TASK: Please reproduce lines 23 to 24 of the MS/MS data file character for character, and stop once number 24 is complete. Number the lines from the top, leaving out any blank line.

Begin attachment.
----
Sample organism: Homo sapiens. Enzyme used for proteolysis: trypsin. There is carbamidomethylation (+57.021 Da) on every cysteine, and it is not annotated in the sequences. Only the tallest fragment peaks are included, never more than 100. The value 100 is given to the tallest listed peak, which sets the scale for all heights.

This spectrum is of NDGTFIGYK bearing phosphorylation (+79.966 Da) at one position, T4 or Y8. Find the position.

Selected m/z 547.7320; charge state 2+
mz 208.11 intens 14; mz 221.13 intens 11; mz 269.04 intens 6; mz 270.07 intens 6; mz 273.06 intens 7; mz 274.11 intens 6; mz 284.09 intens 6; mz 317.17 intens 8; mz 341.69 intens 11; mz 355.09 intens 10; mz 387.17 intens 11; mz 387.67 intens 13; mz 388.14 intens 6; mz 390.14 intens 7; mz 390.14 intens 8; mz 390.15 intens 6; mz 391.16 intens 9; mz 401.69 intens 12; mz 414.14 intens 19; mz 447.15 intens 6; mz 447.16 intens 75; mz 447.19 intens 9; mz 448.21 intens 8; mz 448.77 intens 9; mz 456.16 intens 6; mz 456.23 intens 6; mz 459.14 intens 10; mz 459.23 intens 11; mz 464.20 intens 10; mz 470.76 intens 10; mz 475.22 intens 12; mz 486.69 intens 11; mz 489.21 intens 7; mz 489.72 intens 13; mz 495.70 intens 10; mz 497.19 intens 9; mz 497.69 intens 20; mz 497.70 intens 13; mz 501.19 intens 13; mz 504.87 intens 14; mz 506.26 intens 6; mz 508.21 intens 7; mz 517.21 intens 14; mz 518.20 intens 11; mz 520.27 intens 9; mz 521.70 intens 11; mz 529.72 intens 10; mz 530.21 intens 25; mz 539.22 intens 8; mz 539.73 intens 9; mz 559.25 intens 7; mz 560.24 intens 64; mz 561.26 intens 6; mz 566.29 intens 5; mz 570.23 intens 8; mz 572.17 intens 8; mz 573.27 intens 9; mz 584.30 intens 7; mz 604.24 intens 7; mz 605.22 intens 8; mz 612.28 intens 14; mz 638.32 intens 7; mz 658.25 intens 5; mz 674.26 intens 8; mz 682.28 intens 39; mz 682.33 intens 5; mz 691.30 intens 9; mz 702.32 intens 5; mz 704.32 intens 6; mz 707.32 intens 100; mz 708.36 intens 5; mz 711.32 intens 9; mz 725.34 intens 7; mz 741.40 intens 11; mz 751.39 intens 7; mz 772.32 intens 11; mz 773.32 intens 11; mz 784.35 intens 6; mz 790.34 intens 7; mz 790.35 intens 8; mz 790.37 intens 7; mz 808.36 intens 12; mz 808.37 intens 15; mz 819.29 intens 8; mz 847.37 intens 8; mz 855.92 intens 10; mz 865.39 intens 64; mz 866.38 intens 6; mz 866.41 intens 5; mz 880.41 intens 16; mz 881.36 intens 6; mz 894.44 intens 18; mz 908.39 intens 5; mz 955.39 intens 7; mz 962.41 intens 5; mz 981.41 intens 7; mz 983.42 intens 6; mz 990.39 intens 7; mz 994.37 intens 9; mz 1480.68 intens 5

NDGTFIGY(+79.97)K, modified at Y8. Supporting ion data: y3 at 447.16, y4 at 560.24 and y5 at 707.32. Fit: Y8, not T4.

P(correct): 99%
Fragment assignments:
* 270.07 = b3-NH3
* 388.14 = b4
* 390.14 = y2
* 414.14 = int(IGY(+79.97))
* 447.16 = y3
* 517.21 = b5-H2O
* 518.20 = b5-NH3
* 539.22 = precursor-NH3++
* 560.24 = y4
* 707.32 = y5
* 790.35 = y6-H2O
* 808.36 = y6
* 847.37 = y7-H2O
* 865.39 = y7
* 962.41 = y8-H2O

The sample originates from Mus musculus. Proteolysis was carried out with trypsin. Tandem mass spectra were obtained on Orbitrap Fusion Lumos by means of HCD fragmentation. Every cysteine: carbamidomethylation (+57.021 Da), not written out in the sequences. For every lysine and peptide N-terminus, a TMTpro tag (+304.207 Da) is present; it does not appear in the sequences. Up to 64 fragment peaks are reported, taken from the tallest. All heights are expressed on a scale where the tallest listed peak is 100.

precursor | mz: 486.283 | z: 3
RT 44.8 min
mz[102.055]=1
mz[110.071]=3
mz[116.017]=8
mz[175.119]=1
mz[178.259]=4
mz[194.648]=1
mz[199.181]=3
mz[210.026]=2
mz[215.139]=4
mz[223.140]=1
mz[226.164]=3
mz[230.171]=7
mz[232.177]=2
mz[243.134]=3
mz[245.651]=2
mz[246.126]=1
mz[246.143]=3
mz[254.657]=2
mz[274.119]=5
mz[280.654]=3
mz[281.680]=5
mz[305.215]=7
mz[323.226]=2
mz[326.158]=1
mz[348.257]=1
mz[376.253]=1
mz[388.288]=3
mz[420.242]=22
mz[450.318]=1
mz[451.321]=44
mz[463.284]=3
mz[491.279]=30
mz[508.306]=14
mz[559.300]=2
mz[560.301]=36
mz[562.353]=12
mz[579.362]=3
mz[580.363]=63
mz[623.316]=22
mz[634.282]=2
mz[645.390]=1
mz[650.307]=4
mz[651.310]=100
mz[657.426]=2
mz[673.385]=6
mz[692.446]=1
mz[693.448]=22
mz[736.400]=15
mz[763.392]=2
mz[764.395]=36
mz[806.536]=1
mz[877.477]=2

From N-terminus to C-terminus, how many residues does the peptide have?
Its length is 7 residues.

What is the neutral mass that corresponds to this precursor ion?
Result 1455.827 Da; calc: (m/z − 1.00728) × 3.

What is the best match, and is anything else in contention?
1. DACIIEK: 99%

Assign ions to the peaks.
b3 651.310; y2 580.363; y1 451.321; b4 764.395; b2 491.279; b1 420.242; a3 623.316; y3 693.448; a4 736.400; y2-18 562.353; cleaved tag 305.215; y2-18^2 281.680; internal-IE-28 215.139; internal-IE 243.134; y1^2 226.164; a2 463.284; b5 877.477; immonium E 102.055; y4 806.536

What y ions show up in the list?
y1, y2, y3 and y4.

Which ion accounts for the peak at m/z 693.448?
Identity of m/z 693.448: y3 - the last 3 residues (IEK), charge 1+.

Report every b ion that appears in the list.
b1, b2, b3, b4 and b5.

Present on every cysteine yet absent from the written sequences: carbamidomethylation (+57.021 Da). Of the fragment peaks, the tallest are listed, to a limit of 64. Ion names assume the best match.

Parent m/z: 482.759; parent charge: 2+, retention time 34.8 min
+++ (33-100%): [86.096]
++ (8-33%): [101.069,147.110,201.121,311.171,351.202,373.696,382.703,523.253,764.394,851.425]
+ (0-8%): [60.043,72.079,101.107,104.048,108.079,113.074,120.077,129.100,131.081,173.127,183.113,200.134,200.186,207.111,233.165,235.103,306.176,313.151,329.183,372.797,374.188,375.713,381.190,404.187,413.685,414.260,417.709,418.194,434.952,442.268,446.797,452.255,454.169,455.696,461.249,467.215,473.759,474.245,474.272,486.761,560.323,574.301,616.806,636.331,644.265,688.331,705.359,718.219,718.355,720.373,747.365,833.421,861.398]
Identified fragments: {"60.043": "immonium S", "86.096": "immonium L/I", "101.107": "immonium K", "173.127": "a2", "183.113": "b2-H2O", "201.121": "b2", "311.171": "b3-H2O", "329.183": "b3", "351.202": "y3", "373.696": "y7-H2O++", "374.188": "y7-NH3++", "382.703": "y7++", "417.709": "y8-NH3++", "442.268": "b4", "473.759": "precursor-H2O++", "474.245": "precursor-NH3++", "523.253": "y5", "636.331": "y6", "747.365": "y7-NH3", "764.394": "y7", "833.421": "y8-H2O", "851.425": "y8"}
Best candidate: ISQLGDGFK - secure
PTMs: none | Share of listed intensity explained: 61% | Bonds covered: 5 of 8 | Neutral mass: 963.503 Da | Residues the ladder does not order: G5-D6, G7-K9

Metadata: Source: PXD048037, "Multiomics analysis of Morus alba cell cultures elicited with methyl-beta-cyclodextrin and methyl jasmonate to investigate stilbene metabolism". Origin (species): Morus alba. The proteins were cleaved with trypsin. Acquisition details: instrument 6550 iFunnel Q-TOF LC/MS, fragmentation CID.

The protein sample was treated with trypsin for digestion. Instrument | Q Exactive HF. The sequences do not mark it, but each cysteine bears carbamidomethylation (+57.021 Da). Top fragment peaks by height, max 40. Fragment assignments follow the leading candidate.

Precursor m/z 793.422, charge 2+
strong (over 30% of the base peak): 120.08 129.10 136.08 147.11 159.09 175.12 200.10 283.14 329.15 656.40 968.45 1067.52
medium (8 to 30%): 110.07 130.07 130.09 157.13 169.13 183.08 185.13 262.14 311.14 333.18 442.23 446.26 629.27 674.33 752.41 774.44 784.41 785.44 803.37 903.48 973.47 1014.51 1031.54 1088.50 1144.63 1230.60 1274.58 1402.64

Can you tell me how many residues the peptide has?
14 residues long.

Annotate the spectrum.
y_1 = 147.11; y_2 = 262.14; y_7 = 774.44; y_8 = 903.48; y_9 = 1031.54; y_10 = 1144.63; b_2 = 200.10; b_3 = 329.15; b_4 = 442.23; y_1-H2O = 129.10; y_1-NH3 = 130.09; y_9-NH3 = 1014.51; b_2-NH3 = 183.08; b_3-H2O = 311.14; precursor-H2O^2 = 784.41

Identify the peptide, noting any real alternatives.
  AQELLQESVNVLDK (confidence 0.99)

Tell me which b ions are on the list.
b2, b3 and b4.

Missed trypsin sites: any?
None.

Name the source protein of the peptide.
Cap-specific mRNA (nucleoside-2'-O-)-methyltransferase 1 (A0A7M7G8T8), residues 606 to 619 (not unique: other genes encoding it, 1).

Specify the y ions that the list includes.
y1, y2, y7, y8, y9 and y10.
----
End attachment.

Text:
The sample originates from Mus musculus. Proteolysis was carried out with trypsin. Tandem mass spectra were obtained on Orbitrap Fusion Lumos by means of HCD fragmentation. Every cysteine: carbamidomethylation (+57.021 Da), not written out in the sequences. For every lysine and peptide N-terminus, a TMTpro tag (+304.207 Da) is present; it does not appear in the sequences. Up to 64 fragment peaks are reported, taken from the tallest. All heights are expressed on a scale where the tallest listed peak is 100.

precursor | mz: 486.283 | z: 3